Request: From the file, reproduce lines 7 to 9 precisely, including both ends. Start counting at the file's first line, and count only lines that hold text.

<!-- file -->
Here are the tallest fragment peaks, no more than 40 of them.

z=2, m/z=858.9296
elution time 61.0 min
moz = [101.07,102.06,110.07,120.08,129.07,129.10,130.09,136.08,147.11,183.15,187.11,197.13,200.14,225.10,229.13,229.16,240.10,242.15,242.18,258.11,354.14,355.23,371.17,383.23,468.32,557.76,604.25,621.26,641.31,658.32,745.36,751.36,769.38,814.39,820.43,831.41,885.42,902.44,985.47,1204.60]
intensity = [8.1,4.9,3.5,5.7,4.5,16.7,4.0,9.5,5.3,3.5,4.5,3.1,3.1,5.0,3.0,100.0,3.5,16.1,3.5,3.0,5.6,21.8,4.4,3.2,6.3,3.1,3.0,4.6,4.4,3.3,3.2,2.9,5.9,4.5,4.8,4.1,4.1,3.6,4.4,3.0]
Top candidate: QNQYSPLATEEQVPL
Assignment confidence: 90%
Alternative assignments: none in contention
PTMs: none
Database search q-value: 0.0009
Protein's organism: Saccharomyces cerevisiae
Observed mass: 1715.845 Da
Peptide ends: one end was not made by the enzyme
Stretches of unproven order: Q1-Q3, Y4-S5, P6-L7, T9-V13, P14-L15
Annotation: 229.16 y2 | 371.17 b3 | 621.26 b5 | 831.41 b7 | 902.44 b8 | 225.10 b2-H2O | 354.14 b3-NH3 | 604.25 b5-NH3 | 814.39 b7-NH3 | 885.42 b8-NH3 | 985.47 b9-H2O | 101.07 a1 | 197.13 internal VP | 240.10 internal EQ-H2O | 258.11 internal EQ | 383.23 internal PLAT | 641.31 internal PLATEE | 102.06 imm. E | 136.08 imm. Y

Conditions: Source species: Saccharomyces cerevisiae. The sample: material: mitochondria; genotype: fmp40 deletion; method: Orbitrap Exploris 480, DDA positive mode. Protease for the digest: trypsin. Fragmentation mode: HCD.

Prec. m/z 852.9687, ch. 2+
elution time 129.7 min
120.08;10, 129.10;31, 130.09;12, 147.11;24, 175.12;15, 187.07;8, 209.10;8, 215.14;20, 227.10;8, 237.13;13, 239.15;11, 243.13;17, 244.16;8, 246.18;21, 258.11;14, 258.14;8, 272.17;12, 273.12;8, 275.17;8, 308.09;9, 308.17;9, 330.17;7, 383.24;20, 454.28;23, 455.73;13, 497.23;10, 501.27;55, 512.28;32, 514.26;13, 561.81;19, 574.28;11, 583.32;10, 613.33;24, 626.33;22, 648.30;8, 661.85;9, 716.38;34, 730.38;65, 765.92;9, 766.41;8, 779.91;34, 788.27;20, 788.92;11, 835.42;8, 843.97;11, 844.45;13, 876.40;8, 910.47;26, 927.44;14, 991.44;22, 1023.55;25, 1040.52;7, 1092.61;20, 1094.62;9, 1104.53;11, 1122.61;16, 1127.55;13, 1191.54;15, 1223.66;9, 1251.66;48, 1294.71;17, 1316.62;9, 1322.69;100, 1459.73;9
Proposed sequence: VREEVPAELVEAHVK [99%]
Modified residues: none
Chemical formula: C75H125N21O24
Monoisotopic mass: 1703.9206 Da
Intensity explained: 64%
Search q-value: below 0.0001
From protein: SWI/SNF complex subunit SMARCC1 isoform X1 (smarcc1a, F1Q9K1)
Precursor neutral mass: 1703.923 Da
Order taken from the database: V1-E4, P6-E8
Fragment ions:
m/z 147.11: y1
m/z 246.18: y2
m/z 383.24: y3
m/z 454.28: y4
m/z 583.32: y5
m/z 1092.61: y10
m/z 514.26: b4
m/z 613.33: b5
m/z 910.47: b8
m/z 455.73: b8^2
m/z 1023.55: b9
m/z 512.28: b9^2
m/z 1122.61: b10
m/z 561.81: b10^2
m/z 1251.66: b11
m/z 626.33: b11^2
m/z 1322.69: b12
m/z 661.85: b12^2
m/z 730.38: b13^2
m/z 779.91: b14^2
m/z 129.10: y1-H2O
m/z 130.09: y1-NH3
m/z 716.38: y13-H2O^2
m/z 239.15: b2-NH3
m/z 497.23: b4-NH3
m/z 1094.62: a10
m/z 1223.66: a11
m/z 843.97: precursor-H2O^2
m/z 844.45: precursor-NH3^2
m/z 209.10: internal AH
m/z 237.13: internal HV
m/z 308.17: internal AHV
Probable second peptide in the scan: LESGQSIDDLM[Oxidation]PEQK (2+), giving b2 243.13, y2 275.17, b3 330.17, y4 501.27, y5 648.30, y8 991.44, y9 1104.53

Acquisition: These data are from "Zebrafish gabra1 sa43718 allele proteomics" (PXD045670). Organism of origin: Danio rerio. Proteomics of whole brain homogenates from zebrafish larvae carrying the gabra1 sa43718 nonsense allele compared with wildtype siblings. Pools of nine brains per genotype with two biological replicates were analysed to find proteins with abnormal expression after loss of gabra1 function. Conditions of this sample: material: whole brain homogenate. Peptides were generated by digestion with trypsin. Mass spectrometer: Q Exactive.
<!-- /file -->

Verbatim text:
Assignment confidence: 90%
Alternative assignments: none in contention
PTMs: none